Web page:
As much contact as we’ve had with little Viv

Renee and Zach Burns Burns Twins

First post: Nov 3, 2019 Latest post: Jul 3, 2020
Welcome to our CaringBridge website. We are using it to keep family and friends updated in one place. We appreciate your support and words of hope and encouragement. Thank you for visiting.

Our fertility story is complicated to begin with. After numerous rounds of fertility treatments we decided to go the IVF route.  When we learned that we had 2 "beautiful" (the fertility docs words) embyros that took we were beyond excited (with a mix of, TWINS?!). They are non-identical, or paternal twins, otherwise known as dizygotic due to forming from 2 separate zygotes in the earliest embryonic stage. The hospital lingo is "di di" twins. They have their own placentas and amniotic sacs. 

We have been monitored closely since conception due to Renee's "advanced age" and carrying twins via IVF. We passed our 20 week ultrasound with the neonatal specialist with flying colors, and were just starting to get down to business getting a nursery ready, making a registry...etc. So, we were quite surprised when on the morning of Saturday, October 19th, (week 22) we found ourselves in the labor and delivery unit at the hospital in Duluth being told that Renee's water had broken and that she was not going to be leaving the hospital until birth. WHAT?! We were only 5 1/2 months pregnant!

We  also quickly learned that the Duluth hospital is not equipped to treat babies born pre-24 weeks. We also learned that most hospitals do not provide "life-saving" measures to babies born prior to 24 weeks. The reason being is that the survival rate of babies born between 22-24 weeks has been appx. 5%, jumping to 50% at 24 weeks. We were told that Renee had over a 50% chance of going into labor within the first 48 hours of her water breaking, at which point we would be able to "care and comfort" our babies until they passed. These numbers were also a bit more complicated due to twins, and any internal procedure for baby A would be too risky for baby B. If we made it the first 48 hours without going into labor, then we could look at being transferred to the University of Minnesota Children's hospital in Minneapolis, which is a setting 4 hospital that has recently started experimenting with providing treatment to babies born between 22-24 weeks.  We cannot put into words what the first 48 hours felt like for us...but we knew we wanted to do anything in our power to keep these little creatures cooking for as long as possible!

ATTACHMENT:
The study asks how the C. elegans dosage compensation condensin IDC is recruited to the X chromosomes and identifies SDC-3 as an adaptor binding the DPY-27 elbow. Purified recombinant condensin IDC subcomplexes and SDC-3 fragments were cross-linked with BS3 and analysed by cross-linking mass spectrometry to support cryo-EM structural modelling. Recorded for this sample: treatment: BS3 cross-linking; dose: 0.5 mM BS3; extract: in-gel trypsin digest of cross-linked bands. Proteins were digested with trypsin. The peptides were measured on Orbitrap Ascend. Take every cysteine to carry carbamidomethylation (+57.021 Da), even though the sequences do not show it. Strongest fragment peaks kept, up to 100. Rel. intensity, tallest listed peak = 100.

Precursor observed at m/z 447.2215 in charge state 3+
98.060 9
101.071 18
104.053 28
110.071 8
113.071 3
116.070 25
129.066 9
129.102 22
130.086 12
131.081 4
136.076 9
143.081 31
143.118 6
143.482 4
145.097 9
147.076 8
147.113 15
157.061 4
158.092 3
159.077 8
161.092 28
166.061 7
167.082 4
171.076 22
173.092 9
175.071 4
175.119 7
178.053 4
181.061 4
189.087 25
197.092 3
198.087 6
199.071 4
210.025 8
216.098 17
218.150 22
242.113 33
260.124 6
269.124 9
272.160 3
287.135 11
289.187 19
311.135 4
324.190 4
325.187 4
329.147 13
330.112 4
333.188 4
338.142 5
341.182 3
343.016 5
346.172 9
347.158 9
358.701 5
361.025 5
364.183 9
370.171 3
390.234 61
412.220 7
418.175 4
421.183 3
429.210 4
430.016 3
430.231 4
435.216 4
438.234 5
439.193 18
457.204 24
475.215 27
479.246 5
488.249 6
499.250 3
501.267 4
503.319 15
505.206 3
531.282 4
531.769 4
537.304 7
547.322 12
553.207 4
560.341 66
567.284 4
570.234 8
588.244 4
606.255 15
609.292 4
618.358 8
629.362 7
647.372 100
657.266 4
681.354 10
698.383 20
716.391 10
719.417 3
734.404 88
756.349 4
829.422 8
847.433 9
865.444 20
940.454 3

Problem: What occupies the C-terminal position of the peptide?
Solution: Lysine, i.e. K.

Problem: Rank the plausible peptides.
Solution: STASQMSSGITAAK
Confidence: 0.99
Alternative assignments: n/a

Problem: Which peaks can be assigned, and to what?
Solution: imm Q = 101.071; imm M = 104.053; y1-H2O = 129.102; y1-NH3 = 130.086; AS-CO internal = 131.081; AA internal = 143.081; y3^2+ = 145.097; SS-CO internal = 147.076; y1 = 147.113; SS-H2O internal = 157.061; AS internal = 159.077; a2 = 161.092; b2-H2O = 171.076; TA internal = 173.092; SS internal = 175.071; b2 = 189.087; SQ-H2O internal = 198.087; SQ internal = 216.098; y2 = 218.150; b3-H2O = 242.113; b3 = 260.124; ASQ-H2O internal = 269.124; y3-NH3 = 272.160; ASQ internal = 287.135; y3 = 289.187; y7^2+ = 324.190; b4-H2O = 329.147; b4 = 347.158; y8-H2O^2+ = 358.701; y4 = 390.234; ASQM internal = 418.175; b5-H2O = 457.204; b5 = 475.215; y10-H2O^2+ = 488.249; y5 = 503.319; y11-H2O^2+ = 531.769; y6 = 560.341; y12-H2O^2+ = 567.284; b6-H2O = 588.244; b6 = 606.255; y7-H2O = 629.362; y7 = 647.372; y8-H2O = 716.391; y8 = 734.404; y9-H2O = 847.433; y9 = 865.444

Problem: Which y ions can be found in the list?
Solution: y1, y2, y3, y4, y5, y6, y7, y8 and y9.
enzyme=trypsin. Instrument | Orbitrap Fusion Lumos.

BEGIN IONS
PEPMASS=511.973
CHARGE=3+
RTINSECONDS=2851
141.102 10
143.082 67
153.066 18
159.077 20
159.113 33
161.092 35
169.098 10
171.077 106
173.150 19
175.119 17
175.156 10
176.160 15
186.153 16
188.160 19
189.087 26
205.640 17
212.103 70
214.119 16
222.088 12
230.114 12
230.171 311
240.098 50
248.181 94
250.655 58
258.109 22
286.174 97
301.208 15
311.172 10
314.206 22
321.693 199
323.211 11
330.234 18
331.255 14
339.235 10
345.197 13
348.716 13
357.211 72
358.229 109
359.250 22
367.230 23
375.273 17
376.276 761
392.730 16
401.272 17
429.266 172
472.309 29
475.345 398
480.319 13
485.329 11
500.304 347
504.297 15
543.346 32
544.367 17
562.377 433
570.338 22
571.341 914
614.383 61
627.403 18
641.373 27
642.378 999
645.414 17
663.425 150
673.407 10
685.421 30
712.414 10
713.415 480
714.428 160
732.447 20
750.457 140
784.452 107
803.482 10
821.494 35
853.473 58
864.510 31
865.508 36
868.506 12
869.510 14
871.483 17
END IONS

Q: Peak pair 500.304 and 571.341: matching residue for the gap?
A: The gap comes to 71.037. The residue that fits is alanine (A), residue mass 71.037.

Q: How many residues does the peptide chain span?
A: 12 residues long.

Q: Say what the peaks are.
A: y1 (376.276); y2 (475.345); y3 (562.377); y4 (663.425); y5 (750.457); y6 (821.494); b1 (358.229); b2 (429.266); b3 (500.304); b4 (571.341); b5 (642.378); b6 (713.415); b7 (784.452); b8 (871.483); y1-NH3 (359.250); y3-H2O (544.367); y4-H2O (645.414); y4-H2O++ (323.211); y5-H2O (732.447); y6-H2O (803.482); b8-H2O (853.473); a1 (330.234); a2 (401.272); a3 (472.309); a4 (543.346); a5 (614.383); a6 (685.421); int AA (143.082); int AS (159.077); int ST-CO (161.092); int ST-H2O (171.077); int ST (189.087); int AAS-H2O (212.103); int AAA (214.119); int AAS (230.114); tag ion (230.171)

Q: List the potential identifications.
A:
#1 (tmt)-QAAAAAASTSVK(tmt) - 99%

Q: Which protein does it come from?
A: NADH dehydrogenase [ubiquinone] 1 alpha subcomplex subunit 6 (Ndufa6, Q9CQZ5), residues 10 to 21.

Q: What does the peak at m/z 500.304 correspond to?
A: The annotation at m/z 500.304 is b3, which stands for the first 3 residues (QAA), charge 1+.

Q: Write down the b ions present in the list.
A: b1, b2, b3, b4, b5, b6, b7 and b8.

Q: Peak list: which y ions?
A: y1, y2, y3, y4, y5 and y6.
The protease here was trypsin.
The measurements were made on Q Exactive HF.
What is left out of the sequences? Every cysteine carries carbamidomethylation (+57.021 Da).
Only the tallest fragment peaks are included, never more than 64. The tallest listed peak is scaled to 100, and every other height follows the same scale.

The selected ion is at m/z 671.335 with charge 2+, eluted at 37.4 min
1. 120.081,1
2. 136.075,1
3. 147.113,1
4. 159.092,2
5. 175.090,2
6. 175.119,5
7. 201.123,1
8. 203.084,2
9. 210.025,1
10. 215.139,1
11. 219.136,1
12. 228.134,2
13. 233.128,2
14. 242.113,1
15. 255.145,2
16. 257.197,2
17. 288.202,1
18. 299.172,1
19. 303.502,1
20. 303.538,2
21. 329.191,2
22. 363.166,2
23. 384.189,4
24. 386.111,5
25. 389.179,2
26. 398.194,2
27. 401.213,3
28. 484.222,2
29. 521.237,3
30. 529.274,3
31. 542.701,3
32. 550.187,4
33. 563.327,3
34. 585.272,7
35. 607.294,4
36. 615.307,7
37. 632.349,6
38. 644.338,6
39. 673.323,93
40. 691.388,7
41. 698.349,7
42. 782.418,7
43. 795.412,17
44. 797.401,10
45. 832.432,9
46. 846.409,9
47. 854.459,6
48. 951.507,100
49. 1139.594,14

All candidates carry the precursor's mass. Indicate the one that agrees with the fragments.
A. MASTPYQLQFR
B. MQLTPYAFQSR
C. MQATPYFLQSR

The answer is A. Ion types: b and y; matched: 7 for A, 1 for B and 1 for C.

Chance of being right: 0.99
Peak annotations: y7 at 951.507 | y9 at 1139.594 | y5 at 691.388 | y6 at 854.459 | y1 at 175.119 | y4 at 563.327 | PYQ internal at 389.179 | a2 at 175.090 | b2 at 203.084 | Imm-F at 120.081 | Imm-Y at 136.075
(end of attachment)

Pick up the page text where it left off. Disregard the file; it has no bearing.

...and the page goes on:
The following is what we have learned since being transported to U of M Children's Hospital in Minneapolis:

Baby A has what is called a "double bubble".  Simply put, there is fluid backup between the stomach and intestine due to baby A's stomach not developing properly in utero. This can result in excess amniotic fluid buildup in the sac, which can cause a preterm premature rupture of membrane (PPROM), or water breaking.  The  double bubble was detected during  our 1st ultrasound at Children's and will require baby A needing surgery post-delivery when we are in the neonatal intensive care unit (NICU). 

The statistics regarding PPROM at 22 weeks  with twins is not ideal, however each day the babies stay put the more of a chance they have to survive after birth. The good thing is that neither one of us have fallen on the "normal" scale statistically speaking...so we're hoping our little creatures inherited some of that :-)

Currently, we are making home in the antepartum unit. We have a view of the Mississippi River and 2 resident bald eagles that we see daily.  Renee has received antibiotics via IV and steroid shots to help the development of baby A's lungs. She has weekly ultrasounds, blood draws every 72 hrs (in the event of transfusion), and is hooked up to machines 3x's/day to monitor heartbeats and contractions. The biggest concern (other than going into labor) is an internal infection for Renee because baby A does not have any protective fluid left in the amniotic sac. She has, however, been cleared to take short walks around the hospital and to be wheeled outside for some fresh air! (which was HEAVILY advocated for mental health!)

We hope to update this page weekly, and remain in antepartum unit until January 10th! (or 34 weeks, when a c-section will be preformed... if we can keep them in that long). After that, we will embark on a different journey as we navigate the NICU post-delivery. So stay tuned- send us vibes, prayers, thoughts, wishes...we're on quite a journey that has barely begun. 

We have been beyond overwhelmed by the support we have received already, and are truly counting each day as a blessing. 

XOXO-

Renee,  Zach, and the twins :-) 



















SVG_Icons_Back_To_Top
Top